In the case of a number of the more prominent progressive totalitarians, one might pass it off as a simple case of repellent people saying repulsive things. But considering the evident currency of this kind of crudity on “the Left”—and we need the quotation marks now—the rot would seem to run deeper.
As some within the liberal intelligentsia poured energy into attacking the few of us who dared suggest that buying into some bullshit dossier might increase tensions with the world’s second-largest nuclear power, the crisis of Middle America grew and grew.
The toll of dispossession.
According to the Centers for Disease Control and Prevention, “Drug overdose deaths in the United States rose 4.6% in 2019, to 70,980, including 50,042 involving opioids.” The Princeton University scholars Anne Case and Angus Deaton, who published Deaths of Despair and the Future of Capitalism earlier this year, found that life expectancy for white Americans aged 45 to 54 is declining “in a pattern seen almost nowhere else on Earth.”
The decline in the life prospects of this particular demographic is not new. Shortly before his untimely death in 2010, the late historian Tony Judt observed that “the impact of material difference takes a while to show up: but in due course competition for status and good increases; people feel a growing sense of superiority (or inferiority) based on their possessions; prejudice towards those on the lower ranks of the social ladder hardens; crime spikes and the pathologies of social disadvantage become ever more marked.”
Sound familiar? Vive la Résistance, of course.
Where We Are Today
On Election Day 2020, the inept, crude, and deeply ignorant Donald J. Trump still won more than 70 million votes, while Democrats sustained significant losses on the down ballot. The Biden–Harris victory, while understandably welcomed by many as a relief from the circus of the past few years, was nothing if not anemic. U.S. equity and forex strategists at Deutsche Bank found that if roughly 25,000 voters (or .016 percent of all voters) across three states (Arizona, Wisconsin, Georgia) had switched to Trump, he likely would have emerged victorious.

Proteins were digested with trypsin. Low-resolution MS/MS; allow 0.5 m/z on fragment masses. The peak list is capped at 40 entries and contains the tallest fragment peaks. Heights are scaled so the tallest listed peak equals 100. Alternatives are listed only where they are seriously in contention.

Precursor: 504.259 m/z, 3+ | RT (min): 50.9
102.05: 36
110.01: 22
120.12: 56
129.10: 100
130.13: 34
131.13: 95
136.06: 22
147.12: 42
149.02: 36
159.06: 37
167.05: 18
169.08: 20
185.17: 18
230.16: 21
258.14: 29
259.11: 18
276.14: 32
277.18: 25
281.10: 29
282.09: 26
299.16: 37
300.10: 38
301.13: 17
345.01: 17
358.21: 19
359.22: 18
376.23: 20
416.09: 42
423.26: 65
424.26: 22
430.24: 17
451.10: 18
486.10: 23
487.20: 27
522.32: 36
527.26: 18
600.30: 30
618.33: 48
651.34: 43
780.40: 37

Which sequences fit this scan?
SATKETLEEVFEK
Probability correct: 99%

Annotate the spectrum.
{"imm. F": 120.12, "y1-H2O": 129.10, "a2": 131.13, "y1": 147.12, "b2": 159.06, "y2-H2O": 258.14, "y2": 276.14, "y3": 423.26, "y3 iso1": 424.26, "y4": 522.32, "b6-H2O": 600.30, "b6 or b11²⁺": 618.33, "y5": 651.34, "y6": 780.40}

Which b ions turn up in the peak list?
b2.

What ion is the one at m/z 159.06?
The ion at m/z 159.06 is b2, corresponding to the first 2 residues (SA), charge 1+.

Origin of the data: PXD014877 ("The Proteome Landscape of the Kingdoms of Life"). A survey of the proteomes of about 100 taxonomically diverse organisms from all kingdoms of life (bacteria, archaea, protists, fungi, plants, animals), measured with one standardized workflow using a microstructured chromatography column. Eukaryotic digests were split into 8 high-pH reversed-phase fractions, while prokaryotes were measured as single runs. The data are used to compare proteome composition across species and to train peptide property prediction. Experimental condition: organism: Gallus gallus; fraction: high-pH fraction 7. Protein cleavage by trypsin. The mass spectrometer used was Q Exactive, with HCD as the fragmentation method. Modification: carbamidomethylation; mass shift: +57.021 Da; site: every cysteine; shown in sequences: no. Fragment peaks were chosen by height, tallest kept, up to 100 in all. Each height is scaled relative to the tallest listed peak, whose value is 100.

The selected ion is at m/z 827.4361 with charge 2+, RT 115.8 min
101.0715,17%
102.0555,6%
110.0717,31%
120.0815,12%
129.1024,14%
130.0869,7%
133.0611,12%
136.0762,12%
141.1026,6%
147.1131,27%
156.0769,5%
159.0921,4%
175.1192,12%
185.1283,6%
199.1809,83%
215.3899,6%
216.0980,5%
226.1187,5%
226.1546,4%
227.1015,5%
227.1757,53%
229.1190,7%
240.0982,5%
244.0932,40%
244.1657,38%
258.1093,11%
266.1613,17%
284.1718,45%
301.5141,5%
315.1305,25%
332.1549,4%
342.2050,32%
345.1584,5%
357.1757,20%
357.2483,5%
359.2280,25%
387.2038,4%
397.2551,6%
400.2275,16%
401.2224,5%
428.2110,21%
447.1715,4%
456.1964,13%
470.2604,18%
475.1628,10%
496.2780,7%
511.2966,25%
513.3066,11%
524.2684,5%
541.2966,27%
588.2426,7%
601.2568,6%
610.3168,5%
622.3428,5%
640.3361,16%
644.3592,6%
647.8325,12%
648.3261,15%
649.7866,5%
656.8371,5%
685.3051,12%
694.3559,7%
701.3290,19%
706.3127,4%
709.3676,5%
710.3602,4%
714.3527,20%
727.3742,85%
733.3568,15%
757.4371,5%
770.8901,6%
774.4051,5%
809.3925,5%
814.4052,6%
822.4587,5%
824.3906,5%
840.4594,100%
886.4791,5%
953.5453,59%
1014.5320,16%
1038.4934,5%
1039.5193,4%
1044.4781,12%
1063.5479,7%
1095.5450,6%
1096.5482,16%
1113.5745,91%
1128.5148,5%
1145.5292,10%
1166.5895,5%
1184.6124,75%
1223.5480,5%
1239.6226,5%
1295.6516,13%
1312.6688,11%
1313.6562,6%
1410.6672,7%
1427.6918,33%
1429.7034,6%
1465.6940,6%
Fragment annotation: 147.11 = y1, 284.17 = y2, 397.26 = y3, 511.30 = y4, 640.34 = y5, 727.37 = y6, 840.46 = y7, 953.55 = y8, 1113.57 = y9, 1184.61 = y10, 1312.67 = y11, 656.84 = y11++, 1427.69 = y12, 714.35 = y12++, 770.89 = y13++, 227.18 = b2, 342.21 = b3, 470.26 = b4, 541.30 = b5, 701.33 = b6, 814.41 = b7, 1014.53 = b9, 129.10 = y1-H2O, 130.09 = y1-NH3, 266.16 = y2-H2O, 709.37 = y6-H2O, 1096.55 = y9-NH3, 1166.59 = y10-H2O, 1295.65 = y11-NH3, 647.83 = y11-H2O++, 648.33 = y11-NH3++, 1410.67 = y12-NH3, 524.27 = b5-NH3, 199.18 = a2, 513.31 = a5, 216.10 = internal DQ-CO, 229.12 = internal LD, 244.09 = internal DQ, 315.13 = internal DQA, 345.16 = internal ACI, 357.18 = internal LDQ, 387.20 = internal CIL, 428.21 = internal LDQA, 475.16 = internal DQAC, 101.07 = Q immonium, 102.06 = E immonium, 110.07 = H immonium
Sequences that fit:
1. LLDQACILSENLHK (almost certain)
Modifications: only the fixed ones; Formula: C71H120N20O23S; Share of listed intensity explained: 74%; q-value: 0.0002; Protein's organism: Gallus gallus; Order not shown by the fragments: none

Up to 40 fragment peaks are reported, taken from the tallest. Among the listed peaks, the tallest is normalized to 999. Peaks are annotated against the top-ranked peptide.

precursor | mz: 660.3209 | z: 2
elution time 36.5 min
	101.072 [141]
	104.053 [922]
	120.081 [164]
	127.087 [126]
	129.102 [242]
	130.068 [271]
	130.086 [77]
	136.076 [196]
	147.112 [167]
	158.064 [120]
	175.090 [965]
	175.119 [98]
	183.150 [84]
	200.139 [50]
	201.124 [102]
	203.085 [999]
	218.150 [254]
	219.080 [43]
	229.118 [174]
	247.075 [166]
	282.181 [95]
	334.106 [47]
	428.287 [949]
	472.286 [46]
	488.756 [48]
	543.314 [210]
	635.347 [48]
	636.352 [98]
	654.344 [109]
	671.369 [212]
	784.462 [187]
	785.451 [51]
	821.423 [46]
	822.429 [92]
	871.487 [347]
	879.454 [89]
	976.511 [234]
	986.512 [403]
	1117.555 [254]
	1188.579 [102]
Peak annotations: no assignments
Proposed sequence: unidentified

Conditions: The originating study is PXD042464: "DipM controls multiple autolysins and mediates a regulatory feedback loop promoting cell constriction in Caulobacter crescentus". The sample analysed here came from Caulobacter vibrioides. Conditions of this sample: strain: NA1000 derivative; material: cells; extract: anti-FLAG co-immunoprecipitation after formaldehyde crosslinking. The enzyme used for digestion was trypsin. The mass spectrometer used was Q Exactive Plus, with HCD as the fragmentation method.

What does this tell us? For one thing, it tells us that the liberal intelligentsia is dangerously out of touch. “Myopic” doesn’t even begin to describe them: It’s more a marriage of nihilism and narcissism. Nearly a week after the election, the millionaire comedian Stephen Colbert cried like a spoiled child over comments Trump made about the election at a press conference. Van Jones, a former Obama campaign official turned CNN talking head, likewise broke down over the allegedly terrible psychic toll Trump’s tweets have taken. That same day, Susan Rice also shed fresh tears on ABC.
Alas, no tears were shed (or have ever been) for the millions of Americans in dire need of employment, drug treatment (and very often both).
Saddled with an unearned superiority complex, the liberal intelligentsia refuses to—or cannot, the more likely case—see what is before their very eyes: the unraveling of middle America, a tragedy for which they themselves are more than partially responsible. Instead of taking responsibility for this, they blithely blame the victim and move along. Meanwhile, it is foreseeable that Trumpism might live on within the Republican Party under the moniker of “national conservatism.”
It is entirely possible that, by 2024, it will be the Republicans who adopt an approach to immigration advocated by Democratic congresswoman Barbara Jordan in the 1990s; it will be the Republicans who stand against mindless military adventures in the Middle East; it will the Republicans who stand for the interests of the American worker, athwart the predations of free-trade agreements that have so decimated the American manufacturing and industrial base. This leaves the Democrats as the party of Silicon Valley, the defense industry, Wall Street, various “woke” crusades. And if that’s the case: you can keep it.
I return to that dire need for a wakeup call: 2016 clearly didn’t do the trick, and 2020 seems as though it may only prolong the slumber.